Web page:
Current international climate policies do not take into account full effects on global climate.
The weather these days is wild and will be wilder still within a century. In part, because the water from melting ice sheets off Greenland and in the Antarctic will cause extreme weather and unpredictable temperatures around the globe. A study published today in Nature is the first to simulate the effects, under current climate policies, that the two melting ice sheets will have on ocean temperatures and circulation patterns as well as on air temperatures by the year 2100.
“Under current global government policies, we are heading towards 3 or 4 degrees of warming above pre-industrial levels, causing a significant amount of melt water from the Greenland and Antarctic Ice Sheets to enter Earth’s oceans. According to our models, this melt water will cause significant disruptions to ocean currents and change levels of warming around the world,” says Associate Professor Nick Golledge from Victoria University of Wellington’s Antarctic Research Centre in New Zealand. He led the international research team made up of scientists from Canada, New Zealand, the UK, Germany and the USA.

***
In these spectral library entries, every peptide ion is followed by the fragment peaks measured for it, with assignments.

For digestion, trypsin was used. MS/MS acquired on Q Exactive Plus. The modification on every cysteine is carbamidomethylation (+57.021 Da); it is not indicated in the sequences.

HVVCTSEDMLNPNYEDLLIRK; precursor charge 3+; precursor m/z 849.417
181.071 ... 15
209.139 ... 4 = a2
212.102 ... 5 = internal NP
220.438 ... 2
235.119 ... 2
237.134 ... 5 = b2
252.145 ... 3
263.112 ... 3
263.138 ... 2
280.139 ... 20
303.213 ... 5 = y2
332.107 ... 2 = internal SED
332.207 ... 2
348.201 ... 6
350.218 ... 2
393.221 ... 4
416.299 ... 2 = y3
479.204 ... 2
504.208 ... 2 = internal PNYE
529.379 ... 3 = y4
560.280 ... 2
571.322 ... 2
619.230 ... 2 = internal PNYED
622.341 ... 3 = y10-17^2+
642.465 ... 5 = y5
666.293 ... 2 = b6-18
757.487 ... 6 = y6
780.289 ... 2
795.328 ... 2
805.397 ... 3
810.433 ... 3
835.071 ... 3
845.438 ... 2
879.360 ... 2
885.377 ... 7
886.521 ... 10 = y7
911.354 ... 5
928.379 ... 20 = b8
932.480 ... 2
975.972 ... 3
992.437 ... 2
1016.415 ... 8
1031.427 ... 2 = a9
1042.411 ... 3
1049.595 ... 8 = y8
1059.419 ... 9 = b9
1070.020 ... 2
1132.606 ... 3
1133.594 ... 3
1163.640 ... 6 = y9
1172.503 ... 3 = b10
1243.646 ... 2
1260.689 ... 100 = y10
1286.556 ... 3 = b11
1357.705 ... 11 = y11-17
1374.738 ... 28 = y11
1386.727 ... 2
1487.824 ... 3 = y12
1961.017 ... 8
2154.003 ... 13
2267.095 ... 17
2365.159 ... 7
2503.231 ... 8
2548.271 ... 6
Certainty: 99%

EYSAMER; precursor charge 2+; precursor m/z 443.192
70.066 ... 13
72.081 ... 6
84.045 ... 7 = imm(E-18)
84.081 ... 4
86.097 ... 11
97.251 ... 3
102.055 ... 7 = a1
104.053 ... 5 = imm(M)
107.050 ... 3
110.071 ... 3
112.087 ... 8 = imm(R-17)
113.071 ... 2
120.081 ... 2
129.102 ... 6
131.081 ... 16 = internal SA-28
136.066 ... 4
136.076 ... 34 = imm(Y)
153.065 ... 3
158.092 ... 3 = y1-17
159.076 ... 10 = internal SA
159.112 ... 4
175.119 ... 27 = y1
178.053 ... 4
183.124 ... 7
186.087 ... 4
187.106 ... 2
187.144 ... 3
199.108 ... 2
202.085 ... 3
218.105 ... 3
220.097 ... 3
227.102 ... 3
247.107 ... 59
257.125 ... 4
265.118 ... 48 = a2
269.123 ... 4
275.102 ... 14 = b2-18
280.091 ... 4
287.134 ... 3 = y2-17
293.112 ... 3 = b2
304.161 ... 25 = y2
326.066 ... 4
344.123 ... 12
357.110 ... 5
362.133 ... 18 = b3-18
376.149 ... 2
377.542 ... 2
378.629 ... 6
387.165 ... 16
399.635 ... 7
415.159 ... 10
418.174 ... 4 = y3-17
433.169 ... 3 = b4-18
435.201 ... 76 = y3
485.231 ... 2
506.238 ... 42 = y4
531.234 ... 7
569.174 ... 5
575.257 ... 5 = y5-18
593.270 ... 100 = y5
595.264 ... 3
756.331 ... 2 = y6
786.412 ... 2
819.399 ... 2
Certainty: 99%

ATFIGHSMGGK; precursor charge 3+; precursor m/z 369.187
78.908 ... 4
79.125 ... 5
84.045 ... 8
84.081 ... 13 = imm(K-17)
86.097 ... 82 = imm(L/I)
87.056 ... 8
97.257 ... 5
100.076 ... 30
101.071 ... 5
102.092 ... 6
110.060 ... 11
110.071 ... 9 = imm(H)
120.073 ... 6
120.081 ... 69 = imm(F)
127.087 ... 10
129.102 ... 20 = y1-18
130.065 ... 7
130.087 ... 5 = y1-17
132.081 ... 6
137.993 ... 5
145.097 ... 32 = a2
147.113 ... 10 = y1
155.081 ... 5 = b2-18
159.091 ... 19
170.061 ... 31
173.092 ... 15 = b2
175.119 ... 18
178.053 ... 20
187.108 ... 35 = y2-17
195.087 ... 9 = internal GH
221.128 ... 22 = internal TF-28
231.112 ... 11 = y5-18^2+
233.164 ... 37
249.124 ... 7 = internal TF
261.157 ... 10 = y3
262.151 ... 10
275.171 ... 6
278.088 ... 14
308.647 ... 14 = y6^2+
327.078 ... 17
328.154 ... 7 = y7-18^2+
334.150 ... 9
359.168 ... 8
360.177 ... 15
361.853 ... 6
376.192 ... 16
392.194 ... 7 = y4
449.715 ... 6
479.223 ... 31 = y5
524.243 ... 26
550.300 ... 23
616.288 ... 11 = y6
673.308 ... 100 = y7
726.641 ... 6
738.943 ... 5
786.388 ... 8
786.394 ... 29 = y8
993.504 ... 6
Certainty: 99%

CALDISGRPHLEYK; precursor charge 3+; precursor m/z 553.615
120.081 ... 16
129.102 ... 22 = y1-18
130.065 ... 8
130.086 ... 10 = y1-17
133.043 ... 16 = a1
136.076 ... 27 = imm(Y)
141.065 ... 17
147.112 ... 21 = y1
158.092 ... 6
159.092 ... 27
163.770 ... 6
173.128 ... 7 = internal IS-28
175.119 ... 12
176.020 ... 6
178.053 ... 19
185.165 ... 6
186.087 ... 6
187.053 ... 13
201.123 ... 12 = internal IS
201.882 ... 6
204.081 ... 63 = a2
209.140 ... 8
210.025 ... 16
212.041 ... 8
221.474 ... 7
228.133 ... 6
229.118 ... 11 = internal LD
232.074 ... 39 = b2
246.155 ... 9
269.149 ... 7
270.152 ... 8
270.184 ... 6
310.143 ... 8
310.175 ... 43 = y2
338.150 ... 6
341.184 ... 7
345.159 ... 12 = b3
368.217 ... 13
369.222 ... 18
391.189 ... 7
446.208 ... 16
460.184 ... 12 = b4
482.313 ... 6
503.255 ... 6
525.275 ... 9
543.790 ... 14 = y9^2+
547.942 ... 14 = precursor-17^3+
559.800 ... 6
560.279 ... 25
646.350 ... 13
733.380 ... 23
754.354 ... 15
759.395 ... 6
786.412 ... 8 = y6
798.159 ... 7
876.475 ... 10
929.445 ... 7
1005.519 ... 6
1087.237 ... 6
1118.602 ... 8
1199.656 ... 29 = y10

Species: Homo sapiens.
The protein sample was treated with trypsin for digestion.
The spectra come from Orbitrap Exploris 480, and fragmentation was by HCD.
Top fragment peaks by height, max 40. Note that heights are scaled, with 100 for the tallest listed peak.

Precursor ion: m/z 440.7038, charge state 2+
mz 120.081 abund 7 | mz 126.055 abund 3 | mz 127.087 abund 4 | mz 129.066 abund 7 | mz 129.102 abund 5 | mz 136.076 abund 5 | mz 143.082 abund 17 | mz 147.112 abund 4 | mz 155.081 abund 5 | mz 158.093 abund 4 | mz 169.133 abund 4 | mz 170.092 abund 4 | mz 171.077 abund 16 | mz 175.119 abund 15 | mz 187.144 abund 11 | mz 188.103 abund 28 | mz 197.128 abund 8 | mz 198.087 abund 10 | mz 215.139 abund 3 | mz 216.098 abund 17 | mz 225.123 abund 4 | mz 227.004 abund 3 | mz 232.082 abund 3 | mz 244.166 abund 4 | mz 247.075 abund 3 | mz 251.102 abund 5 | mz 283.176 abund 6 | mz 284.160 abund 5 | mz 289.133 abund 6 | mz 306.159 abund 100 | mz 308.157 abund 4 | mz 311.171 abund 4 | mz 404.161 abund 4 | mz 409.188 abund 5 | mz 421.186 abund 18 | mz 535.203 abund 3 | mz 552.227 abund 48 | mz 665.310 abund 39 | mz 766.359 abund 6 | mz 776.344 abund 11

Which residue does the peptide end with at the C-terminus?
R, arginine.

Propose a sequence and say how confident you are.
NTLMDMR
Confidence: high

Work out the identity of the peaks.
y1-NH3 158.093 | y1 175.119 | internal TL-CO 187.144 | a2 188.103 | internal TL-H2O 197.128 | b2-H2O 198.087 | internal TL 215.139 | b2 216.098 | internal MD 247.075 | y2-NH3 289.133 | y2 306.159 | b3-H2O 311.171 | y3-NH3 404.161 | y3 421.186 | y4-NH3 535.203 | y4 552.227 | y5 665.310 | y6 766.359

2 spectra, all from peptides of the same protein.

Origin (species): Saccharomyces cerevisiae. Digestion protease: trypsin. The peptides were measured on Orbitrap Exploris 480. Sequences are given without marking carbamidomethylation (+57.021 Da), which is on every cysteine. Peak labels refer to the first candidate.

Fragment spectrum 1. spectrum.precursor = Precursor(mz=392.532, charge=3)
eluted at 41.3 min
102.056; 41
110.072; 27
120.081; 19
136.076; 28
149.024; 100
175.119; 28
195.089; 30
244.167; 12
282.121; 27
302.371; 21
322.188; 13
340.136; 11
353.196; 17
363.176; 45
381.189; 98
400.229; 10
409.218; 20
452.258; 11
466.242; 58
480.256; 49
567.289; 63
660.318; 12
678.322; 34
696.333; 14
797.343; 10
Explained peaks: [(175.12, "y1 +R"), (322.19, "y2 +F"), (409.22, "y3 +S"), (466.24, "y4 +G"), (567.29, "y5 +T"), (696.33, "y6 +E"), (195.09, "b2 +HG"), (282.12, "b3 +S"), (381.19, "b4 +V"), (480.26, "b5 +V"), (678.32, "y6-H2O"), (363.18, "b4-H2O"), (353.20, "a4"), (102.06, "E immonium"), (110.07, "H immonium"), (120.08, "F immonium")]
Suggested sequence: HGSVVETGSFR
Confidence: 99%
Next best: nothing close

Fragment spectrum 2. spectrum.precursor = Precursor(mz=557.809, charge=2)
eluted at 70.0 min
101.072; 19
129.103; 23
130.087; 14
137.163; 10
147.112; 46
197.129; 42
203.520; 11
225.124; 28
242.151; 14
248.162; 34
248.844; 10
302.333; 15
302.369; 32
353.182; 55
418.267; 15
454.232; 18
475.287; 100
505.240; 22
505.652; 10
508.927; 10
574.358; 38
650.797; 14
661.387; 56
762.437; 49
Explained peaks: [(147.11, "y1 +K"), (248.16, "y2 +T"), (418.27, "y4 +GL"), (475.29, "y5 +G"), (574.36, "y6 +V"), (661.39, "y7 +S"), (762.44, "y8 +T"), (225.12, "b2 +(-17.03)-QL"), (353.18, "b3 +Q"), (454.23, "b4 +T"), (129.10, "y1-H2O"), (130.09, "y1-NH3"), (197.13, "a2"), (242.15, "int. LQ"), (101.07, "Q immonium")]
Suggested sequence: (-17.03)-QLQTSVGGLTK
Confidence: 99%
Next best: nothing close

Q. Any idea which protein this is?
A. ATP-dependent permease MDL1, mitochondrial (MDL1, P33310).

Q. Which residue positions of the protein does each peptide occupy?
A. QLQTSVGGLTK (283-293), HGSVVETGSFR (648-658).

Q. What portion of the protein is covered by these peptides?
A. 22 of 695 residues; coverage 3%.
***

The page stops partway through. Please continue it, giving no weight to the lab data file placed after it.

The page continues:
The research team combined highly detailed simulations of the complex climate effects of the melting with satellite observations of recent changes to the ice sheets. As a result, the researchers have been able to create more reliable and accurate predictions of what will occur under current climate policies.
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